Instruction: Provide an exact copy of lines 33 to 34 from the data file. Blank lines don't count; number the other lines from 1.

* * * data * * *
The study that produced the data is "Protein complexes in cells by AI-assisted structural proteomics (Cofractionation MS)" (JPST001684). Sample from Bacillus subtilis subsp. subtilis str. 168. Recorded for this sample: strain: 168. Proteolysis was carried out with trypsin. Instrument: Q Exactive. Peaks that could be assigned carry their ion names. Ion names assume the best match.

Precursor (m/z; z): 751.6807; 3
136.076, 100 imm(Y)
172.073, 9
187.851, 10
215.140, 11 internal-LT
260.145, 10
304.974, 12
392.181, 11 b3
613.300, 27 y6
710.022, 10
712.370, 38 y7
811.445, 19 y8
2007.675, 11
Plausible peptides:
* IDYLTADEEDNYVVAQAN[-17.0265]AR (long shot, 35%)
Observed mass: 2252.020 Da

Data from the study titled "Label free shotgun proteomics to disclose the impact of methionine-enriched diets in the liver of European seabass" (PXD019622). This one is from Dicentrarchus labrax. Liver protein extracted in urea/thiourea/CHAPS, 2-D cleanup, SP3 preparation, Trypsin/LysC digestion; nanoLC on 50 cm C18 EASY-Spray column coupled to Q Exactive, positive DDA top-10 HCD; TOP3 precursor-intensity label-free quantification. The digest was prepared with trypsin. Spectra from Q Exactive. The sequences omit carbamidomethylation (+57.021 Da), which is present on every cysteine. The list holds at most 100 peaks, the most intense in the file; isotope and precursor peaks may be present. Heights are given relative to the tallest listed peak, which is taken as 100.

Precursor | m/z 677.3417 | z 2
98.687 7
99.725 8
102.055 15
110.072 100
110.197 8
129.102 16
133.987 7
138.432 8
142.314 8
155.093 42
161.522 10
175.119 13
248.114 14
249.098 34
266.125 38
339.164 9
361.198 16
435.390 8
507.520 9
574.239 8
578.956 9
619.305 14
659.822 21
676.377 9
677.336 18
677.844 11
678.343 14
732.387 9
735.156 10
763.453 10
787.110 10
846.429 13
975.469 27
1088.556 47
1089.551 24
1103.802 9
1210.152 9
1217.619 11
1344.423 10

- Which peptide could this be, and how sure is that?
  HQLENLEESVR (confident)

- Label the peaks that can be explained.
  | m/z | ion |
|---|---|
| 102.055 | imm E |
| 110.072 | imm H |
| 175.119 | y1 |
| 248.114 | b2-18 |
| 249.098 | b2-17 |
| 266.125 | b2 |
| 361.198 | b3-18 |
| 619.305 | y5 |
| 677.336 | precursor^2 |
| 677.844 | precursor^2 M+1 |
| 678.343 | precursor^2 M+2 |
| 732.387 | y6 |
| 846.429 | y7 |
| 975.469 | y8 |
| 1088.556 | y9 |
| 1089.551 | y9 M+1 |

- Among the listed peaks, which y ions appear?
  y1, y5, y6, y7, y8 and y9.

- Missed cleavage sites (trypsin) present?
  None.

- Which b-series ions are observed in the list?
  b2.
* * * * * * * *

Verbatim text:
249.098 34
266.125 38